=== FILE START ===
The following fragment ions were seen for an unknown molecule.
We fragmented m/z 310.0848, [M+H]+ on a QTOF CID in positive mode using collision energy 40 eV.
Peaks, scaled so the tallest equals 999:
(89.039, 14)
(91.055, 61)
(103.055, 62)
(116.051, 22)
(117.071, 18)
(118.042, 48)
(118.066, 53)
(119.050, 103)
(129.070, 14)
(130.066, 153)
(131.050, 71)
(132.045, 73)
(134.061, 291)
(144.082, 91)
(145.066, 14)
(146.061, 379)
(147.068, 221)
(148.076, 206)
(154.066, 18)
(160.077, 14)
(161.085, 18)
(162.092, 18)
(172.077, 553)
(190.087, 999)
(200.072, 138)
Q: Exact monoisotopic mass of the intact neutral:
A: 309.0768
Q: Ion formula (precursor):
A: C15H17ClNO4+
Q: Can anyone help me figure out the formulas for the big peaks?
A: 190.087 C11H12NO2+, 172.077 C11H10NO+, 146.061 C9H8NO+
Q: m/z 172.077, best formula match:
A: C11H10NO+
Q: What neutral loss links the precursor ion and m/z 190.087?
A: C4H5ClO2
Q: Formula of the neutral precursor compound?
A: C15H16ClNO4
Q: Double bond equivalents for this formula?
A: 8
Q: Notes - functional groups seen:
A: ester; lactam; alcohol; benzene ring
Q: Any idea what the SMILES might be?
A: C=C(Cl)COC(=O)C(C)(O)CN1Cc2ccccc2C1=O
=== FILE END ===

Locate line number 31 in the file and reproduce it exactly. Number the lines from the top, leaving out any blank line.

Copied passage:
Q: Ion formula (precursor):